– 1979 VisiCalc, the world’s fist electronic spreadsheet is introduced
– 1983 Edward Tuft publishes The Visual Display of Quantitative Information
– 1983 Lotus 1-2-3 released. Spreadsheet is connected to database for first time
– 1987 Microsoft Excel launched in conjunction with Windows operating system
– 1988 Photoshop graphics editing program released
– 1989 Howard Dresner at Gartner describes the first modern Business Intelligence system as a method of combining data storage and data analysis.
– 1994 William S. Cleveland publishes The Elements of Graphing Data
– 1994 Mozilla announces release of the first commercial “web browser,” a graphical user interface for navigating the Internet
– 1997 Edward Tuft publishes Visual Explanations: Images and Quantities, Evidence and Narrative
– 1997 Howard Wainer publishes Visual Revelations: Graphical Tales of Fate and Deception from Napolean Bonaparte to Ross Perot
– 1999 Information scientist Richard Saul Wurman gathers top data illustrators together in the book Understanding USA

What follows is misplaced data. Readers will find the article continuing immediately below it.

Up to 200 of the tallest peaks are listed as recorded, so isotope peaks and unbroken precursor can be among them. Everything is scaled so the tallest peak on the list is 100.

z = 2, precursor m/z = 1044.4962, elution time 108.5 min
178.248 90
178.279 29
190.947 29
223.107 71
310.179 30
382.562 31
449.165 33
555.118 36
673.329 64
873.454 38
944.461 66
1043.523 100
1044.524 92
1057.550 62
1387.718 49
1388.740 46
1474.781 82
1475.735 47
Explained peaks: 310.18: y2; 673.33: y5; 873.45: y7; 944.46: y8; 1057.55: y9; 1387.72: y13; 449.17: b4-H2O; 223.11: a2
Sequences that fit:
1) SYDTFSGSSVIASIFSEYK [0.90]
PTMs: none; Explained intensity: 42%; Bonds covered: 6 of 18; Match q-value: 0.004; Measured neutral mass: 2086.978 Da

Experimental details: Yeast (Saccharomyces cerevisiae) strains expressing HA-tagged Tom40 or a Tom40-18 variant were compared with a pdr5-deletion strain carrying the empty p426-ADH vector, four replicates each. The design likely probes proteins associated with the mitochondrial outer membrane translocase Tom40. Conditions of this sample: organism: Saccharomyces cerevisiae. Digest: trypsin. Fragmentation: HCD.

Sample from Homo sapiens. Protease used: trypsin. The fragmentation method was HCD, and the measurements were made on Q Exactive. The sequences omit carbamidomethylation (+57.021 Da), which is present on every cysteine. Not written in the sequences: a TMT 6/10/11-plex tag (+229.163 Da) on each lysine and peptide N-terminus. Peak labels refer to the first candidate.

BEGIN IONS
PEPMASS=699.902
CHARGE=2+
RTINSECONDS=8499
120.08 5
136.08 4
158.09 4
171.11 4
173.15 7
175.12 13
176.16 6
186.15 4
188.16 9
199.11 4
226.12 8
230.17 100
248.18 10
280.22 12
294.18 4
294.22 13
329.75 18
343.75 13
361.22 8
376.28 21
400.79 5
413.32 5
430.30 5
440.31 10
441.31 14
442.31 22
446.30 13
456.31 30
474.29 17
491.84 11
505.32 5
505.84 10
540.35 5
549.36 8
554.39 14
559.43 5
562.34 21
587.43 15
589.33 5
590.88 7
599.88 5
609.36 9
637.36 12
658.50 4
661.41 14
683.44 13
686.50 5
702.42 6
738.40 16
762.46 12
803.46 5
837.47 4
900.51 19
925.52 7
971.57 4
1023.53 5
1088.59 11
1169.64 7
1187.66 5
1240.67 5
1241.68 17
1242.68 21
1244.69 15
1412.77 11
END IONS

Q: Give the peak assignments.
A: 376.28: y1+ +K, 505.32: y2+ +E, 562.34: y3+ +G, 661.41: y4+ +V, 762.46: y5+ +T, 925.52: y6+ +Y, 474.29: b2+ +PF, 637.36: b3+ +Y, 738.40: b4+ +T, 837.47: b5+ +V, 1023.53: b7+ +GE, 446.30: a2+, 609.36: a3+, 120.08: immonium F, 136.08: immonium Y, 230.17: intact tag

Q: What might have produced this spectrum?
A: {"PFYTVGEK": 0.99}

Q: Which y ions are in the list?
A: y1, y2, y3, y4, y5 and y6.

– 1999 The beginning of animated online graphics
– 2002 Oracle introduces Oracle Outsourcing, the first “cloud” database service
– 2003 Tableau data visualization is formed by Stanford University alumni
– 2006 Oracle buys Siebel Analytics
– 2007 Oracle rebrands Siebel Analytics as Oracle Business Intelligence Enterprise Edition (OBIEE) and Oracle Business Intelligence Applications (OBIA)
– 2007 SAP buys BusinessObjects and rebrands it as BI software from SAP
– 2008 IBM buys Cognos and rebrands it as BI software from SAP
– 2010 The Wall Street Journal Guide to Information Graphics is published
– 2014 Library of Congress publishes “best practices for graphical displays”
Datavail is a specialized IT services company focused on Data Management with solutions in BI/DW, analytics, database administration, custom application development, and enterprise applications. We provide both professional and managed services delivered via our global delivery model, focused on Microsoft, Oracle and other leading technologies.